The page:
This message on the sign in front of the United Methodist Building came in response to action taken at the U.S.-Mexico border. (General Board of Church and Society of the United Methodist Church)
Columnist

It was just hours before the body of former president George H.W. Bush arrived in the nation’s capital and Warren Gill hadn’t yet decided what to write about his death.

Whatever he chose had to fit the moment.

It also had to fit a defined amount of space. Three lines to be precise.

No more than that could be squeezed onto the sign in front of the United Methodist Building.

Church signs have long been platforms for thought-provoking statements. They have also, just by nature of their limited size, encouraged brevity. In that way, the marquee in front of the United Methodist Building is no different from others seen across the country.

But what makes its messages more significant — and a chronicle of sorts of our times — is its location. The building is not tucked away on some suburban street. It sits on Capitol Hill, smack in the center of a nest of power. Its neighbors are the U.S. Capitol building, the U.S. Supreme Court and the Hart Senate Office Building.

That means all day long, politicians, protesters and tourists walk by the building, where their eyes stop on the sign and absorb its words.

Sometimes those words are comforting.

Other times, they are insightful.

More than once, they have been controversial.

The message on the sign last week was biting enough that a picture of it posted on Twitter drew more than 12,000 shares and more than 42,000 likes. It criticized actions taken at the U.S.-Mexico border against women and children in a migrant caravan that President Trump has portrayed as filled with criminals and gang members. The message was a play on the biblical phrase, “I was a stranger and you welcomed me.”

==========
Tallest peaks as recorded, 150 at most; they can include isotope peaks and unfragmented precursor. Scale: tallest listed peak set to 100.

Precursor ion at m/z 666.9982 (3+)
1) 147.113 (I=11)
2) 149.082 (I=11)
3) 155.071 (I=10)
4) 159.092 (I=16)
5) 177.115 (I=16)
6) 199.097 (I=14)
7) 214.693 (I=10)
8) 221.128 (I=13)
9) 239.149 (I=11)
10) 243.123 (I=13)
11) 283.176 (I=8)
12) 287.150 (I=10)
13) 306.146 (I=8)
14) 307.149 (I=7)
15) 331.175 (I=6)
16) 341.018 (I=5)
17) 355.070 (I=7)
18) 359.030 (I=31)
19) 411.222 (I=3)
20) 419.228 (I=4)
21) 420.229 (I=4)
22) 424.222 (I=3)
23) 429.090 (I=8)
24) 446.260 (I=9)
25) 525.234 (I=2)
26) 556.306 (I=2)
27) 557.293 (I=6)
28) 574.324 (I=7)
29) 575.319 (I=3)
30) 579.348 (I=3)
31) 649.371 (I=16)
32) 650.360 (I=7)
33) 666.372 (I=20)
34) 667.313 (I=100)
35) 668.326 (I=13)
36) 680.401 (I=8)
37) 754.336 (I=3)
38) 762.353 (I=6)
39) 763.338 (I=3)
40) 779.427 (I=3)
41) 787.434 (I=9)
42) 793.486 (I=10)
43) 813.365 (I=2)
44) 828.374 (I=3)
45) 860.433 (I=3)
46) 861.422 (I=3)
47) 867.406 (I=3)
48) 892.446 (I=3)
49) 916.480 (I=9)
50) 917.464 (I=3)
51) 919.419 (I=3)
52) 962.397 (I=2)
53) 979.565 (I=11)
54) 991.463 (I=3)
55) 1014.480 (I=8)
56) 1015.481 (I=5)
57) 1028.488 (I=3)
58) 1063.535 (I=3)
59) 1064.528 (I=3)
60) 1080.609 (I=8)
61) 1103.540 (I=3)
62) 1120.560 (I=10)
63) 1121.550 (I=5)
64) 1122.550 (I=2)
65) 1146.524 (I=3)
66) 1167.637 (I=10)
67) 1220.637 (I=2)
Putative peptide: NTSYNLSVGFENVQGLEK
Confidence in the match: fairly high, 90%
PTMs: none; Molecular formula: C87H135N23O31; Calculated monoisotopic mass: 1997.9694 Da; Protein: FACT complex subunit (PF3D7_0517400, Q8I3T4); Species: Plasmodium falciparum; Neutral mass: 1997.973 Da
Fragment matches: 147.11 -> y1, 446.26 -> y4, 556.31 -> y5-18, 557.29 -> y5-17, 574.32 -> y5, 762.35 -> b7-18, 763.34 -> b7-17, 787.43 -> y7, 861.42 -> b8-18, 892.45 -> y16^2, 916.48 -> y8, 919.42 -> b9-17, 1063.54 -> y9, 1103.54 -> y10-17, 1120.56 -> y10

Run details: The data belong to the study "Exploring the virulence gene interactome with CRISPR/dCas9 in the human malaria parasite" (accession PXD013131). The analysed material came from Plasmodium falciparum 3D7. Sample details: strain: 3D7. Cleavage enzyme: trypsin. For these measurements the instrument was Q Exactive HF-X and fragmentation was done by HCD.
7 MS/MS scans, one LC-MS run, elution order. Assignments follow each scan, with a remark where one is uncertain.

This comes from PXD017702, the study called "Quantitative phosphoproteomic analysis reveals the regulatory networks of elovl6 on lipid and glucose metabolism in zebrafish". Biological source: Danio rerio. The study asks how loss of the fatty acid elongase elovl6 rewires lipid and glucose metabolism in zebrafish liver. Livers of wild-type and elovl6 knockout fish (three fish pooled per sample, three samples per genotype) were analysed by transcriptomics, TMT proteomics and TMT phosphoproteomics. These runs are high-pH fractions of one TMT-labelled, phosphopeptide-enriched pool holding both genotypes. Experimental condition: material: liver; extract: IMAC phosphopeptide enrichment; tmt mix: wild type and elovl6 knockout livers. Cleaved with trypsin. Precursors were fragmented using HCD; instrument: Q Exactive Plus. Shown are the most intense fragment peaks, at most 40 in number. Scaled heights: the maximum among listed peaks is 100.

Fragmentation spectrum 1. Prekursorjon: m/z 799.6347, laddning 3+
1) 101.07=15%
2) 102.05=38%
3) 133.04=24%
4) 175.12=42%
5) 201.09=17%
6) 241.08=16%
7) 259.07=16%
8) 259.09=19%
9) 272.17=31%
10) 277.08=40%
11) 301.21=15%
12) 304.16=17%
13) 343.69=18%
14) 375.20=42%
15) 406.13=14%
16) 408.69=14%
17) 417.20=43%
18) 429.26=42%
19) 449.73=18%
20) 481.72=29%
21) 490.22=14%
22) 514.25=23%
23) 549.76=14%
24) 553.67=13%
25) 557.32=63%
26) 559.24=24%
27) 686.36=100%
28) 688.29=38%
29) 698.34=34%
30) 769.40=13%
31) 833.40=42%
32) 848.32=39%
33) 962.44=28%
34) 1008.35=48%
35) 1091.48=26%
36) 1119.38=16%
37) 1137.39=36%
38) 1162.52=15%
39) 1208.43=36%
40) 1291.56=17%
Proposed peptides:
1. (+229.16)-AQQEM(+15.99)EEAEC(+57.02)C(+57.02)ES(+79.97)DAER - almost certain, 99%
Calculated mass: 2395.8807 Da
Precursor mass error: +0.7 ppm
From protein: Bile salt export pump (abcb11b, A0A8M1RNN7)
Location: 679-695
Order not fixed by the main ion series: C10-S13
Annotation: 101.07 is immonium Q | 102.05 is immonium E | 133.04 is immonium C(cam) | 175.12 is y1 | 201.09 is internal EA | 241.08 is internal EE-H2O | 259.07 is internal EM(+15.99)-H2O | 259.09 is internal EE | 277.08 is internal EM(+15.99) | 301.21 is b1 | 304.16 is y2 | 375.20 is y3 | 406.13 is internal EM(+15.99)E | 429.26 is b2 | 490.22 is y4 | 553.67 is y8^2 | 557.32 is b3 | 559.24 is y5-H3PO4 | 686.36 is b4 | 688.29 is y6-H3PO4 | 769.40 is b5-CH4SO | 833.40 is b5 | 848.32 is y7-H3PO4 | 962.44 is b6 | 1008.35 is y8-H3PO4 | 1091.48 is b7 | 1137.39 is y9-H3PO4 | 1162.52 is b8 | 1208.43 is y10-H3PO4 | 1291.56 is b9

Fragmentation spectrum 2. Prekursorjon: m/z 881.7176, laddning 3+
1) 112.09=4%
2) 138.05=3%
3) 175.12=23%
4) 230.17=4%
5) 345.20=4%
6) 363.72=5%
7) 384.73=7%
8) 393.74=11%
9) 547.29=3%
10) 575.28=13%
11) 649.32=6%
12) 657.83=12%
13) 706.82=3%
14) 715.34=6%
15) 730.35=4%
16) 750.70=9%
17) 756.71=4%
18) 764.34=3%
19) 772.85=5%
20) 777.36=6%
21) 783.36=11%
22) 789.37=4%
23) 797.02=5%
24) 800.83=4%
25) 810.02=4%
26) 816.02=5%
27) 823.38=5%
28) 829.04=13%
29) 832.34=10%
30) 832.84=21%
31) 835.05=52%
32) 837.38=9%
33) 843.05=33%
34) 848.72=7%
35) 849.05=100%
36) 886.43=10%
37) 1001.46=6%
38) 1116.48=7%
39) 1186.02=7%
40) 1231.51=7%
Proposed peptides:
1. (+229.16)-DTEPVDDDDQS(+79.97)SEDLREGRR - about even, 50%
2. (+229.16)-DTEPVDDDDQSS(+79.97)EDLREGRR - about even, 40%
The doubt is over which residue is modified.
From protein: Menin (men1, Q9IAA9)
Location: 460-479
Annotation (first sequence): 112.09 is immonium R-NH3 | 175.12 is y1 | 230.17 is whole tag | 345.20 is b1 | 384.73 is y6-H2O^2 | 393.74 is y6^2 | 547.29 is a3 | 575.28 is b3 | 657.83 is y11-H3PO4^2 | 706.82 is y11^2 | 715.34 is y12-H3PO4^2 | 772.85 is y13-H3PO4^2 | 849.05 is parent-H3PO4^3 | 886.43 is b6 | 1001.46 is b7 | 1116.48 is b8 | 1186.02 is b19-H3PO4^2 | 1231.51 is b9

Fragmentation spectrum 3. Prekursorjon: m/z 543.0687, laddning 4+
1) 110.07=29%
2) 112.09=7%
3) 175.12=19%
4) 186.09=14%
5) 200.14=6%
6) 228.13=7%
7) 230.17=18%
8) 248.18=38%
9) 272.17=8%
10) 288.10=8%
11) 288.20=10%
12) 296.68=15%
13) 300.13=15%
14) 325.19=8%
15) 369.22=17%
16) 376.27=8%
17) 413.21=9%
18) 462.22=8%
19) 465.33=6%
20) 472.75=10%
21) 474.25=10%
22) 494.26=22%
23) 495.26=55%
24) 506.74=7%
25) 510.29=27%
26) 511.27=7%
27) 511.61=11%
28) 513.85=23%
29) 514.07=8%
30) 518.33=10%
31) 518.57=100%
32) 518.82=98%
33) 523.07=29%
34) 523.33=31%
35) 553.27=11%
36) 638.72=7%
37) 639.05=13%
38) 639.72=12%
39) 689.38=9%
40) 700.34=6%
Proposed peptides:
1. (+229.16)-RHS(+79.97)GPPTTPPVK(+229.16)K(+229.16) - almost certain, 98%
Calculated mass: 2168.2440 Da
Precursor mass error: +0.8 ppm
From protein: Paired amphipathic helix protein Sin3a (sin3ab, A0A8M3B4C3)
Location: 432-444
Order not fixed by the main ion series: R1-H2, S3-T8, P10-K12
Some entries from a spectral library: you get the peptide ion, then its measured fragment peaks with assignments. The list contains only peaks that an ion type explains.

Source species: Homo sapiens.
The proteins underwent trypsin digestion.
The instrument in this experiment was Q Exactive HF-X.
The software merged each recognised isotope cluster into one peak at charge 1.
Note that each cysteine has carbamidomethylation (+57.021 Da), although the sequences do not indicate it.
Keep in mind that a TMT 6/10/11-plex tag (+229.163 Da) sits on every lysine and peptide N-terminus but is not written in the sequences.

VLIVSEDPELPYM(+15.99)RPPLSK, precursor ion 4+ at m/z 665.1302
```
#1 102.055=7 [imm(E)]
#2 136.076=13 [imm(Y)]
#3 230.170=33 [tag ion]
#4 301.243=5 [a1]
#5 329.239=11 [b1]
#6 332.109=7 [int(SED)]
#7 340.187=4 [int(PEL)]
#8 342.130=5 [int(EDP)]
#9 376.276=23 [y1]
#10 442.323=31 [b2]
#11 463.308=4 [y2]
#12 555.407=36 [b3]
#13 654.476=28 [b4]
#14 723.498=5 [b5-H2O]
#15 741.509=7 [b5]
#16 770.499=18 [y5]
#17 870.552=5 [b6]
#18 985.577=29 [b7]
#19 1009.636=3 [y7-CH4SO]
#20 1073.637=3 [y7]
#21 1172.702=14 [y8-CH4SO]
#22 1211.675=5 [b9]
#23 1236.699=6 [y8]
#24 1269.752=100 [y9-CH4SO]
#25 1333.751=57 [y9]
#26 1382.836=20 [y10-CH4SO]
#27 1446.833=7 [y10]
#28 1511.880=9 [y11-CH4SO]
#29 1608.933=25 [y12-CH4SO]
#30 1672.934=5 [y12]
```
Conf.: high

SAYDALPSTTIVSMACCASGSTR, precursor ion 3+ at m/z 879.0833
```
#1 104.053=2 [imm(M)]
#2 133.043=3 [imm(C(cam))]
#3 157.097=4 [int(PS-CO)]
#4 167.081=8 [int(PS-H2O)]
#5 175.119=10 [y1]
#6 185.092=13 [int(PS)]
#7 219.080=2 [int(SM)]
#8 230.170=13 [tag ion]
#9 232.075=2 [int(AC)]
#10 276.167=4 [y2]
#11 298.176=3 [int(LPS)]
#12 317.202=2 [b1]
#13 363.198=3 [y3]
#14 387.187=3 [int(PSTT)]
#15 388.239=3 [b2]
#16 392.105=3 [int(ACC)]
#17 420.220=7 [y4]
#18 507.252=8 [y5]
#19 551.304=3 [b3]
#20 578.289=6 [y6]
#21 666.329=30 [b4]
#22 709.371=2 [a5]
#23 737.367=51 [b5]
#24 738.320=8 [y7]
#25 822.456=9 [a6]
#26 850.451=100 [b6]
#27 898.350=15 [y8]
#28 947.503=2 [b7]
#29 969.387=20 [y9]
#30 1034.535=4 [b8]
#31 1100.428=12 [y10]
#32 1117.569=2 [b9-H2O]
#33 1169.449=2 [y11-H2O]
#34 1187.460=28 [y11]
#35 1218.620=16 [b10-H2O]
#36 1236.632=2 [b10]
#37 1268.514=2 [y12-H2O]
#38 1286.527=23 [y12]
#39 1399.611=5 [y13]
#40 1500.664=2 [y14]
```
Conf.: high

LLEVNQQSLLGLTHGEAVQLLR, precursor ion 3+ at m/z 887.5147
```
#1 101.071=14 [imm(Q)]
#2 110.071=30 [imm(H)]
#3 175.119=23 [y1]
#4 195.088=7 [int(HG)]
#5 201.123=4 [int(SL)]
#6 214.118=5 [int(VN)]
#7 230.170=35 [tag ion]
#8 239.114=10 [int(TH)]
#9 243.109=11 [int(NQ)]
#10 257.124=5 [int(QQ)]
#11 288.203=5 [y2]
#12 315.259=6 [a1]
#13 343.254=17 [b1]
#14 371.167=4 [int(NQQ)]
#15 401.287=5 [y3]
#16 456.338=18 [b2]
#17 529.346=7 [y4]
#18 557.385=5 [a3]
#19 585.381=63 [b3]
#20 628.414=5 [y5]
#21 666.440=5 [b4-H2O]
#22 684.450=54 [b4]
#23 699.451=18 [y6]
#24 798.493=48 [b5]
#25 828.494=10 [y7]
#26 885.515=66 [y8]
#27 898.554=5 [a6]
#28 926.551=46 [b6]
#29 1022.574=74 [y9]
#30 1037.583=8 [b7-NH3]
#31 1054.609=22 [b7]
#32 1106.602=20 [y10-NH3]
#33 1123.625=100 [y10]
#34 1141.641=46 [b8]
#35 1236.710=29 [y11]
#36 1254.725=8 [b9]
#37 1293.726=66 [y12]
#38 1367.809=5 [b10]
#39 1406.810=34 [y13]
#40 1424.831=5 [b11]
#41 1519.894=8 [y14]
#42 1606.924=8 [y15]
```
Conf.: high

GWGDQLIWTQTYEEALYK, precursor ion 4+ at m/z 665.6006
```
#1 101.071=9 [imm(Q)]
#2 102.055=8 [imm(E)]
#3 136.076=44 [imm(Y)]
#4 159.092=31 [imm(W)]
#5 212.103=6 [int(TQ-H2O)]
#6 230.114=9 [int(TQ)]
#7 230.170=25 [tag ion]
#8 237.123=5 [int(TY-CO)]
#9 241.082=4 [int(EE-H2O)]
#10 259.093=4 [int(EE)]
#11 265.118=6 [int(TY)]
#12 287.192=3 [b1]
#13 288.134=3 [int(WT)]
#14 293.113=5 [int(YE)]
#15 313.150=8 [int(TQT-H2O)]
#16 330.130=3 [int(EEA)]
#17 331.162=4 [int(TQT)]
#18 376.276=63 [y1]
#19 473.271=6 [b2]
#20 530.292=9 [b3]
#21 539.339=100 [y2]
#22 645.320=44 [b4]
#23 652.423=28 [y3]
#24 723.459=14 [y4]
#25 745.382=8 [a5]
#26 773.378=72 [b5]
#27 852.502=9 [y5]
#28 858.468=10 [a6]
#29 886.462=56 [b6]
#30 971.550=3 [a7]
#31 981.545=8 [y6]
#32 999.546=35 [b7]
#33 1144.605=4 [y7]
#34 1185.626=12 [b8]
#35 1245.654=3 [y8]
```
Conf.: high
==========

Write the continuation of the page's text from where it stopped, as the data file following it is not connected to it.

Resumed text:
It read: “‘I was a stranger, and you tear gassed me.’. . . Wait a second.”

Some companies have people dedicated to their Twitter accounts. I wondered if the sign, too, had a person behind it.

That’s how I ended up in Warren Gill’s office this week on the day he was pondering what to write about Bush’s death. He knew people would pass the sign on their way to the Capitol Rotunda to view to the 41st president’s flag-draped casket and pay him respect. He also knew that the message would remain up on Wednesday, when the nation marked Bush’s funeral with a day of mourning.

Gill weighed his options. He also considered the space. One of the longest messages that has appeared on the sign was 14 words long.

“Just like Twitter, there is a character limit,” he said.


Warren Gill, shown in his office on Monday, oversees the messages that appear on the sign in front of the United Methodist Building in Washington. (Theresa Vargas/The Washington Post)

Gill, 35 was promoted several months ago to communications director for the General Board of Church and Society, the social justice and advocacy arm of the United Methodist Church.

In that new role, he also became the keeper of the sign.